No, really. What’s stopping you? Don’t think for one moment that attendees will skip your session because they’ve read your work. It’s the exact opposite: readers come to your session because they like your work. Whether PASS told you yes or no, start writing your blog posts right now to find out what works and what doesn’t.
Good morning ladies and gentlemen! The conference hall is filling up in Seattle, and it’s time to crank up another blow-by-blow commentary. I’ll be updating this blog every few minutes with what’s happening here at the PASS Summit. For a refresher, check out the liveblog of yesterday’s keynote.
8:20AM – People settled in and the room’s going dark. I’ve got a much longer zoom lens today, so I can’t really capture what’s happening in the crowd, but now I’ll be able to zoom in on the sweating faces when demos break. (No, I won’t.)
8:23AM – PASS Executive Vice President Douglas McDowell taking the stage. He’s covering financial details, and he’s excited about it.
8:24AM – On track to be an $8mm organization this year, up about 40% from last year, 80% from two years ago. Some of this is probably due to the economy gradually recovering, but wow, what a great quick growth.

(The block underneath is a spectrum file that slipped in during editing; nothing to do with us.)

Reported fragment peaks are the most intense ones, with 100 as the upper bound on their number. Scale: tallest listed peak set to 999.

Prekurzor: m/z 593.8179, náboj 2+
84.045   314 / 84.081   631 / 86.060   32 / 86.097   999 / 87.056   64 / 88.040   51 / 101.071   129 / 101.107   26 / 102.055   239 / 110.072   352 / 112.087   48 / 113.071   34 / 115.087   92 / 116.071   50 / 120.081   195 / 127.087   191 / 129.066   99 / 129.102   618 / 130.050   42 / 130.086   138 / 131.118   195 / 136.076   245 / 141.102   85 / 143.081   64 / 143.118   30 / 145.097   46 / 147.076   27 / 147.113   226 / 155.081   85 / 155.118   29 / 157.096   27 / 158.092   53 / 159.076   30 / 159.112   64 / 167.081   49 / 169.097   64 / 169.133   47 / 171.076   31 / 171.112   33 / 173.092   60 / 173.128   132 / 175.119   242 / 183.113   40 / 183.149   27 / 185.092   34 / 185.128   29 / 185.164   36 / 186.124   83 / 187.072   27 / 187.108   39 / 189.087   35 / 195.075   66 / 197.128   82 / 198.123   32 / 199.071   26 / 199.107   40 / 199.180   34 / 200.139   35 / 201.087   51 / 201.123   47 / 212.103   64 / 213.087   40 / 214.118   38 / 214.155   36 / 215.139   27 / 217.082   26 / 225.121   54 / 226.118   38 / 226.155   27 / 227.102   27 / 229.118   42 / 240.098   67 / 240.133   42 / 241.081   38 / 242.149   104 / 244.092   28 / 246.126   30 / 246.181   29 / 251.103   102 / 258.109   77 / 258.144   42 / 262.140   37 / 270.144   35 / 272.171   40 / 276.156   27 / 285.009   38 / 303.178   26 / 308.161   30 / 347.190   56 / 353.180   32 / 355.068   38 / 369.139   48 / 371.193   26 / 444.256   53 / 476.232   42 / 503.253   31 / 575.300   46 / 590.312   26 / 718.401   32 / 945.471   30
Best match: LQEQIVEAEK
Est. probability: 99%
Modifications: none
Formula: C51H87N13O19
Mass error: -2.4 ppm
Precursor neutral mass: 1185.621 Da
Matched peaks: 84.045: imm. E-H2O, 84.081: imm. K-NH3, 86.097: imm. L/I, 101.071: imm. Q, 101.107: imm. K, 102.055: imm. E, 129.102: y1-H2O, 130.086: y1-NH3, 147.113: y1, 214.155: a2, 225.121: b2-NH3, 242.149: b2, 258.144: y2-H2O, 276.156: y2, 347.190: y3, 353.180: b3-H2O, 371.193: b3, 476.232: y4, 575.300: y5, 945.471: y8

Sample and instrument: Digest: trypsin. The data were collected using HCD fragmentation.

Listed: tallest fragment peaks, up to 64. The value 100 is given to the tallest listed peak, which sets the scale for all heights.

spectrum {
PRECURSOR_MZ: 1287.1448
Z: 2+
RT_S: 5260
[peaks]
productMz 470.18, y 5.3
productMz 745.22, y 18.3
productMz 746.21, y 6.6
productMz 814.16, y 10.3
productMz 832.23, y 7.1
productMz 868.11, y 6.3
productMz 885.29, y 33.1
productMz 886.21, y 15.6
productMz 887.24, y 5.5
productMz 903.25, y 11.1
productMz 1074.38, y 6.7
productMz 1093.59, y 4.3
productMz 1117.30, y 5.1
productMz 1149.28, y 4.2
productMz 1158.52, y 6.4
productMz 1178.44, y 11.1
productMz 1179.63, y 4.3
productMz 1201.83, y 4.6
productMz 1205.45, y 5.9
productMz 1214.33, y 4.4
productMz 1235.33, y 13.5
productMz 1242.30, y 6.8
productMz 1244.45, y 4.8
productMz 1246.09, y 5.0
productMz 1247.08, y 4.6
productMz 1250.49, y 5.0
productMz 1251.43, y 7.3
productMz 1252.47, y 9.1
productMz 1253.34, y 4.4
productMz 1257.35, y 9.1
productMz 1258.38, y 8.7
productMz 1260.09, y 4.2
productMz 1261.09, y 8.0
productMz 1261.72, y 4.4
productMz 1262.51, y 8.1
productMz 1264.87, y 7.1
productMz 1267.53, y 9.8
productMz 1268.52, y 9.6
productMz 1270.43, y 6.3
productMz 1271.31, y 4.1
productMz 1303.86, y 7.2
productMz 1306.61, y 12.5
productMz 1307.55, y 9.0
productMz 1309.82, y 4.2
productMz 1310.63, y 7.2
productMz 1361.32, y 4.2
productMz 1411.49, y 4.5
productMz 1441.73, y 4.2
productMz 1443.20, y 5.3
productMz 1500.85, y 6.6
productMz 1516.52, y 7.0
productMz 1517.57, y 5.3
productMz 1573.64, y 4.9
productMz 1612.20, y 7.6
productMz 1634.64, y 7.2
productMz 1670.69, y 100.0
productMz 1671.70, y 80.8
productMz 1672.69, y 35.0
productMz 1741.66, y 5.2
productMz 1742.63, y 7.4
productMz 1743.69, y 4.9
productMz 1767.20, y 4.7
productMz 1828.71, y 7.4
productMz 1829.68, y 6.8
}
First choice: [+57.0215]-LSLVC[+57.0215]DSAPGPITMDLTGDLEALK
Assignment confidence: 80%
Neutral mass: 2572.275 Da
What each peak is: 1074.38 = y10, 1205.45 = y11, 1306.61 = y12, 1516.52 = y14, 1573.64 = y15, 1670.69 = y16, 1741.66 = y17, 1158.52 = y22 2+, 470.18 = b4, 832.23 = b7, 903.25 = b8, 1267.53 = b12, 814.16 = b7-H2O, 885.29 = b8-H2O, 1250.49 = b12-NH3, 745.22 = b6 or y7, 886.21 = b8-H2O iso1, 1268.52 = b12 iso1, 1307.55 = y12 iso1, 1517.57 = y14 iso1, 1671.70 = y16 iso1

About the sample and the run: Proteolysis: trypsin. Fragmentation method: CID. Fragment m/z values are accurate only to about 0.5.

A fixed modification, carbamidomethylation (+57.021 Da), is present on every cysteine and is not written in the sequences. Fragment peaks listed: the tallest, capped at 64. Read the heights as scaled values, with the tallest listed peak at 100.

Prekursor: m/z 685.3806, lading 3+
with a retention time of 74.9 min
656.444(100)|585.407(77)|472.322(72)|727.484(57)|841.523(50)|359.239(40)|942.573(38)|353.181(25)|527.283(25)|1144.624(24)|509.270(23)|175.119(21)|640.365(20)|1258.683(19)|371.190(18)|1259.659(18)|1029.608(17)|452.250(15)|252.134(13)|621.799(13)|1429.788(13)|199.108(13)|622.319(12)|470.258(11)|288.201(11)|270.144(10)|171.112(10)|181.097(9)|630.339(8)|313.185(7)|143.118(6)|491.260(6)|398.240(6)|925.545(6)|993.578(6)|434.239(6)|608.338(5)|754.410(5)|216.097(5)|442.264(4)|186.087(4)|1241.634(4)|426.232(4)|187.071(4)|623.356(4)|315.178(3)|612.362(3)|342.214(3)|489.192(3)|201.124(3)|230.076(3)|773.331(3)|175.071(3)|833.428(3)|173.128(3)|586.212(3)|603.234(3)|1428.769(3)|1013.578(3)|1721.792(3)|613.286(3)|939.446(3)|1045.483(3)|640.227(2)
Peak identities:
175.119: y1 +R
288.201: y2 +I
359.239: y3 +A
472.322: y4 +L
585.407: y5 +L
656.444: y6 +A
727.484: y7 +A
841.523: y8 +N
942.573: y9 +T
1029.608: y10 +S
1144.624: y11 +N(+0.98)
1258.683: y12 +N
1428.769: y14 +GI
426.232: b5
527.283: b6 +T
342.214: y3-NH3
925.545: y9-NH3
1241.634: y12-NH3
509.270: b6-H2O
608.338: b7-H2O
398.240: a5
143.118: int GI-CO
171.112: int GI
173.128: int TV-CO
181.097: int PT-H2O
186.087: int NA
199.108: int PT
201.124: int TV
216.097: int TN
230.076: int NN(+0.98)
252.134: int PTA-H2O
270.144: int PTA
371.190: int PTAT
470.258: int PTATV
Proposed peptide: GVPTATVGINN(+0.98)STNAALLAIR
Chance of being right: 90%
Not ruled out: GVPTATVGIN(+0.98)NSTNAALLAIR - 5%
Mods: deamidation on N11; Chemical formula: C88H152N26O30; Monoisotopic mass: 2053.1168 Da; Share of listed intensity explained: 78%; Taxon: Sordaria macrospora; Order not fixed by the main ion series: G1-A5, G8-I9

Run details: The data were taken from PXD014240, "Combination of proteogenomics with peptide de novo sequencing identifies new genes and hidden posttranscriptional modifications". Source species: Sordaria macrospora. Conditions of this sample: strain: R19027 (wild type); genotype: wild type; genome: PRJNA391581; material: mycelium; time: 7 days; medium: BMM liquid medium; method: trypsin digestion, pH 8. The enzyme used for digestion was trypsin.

8:25AM – “We’re a nonprofit. We’re not trying to capture profits – we’re reinvesting them in the community.”
8:27AM – Douglas says this conference is a bargain compared to other conferences. Well, yeah, but that’s because the speakers aren’t paid, and they have to pay their own travel, hotel, meals, etc. Other conferences don’t do that, and we’re already starting to see senior speakers pull out of the Summit. It’d be a shame if that continued.
8:33AM – Welcoming new Board of Directors members Wendy Pastrick, James Rowland-Jones, and Sri Sridharan. They’ll be serving 2-year terms from January 1, 2013 to December 31, 2014. Big thanks to outgoing board members Allen Kinsel and Kendal Van Dyke.
8:34AM – “We’re volunteers. You know what volunteers are good at? Dropping the ball.” I haven’t said this til know, but this keynote isn’t going particularly well.
8:35AM – VP of Marketing Tom LaRock taking the stage to give out the PASSion award for 2012. Two changes in the award – added an Outstanding Volunteer of the Month award, and something else.
8:40AM – The PASSion Award winner for 2012 is Jen Stirrup! Congratulations.
8:41AM – Tom explains that the Board members have little black books where they’re writing down attendee feedback to improve the conference.
8:42AM – Improved communications: forums, town halls, Twitter chats, social media, feedback site, new communications platform, and more.
8:43AM – PASS Summit 2013 registration open now with an early bird discount at $1,095 until January 4, 2013. The Summit will be October 15-18, but it’s not clear what that means because they also say there’s 3 days of in-depth training. The 15th-18th is 4 days.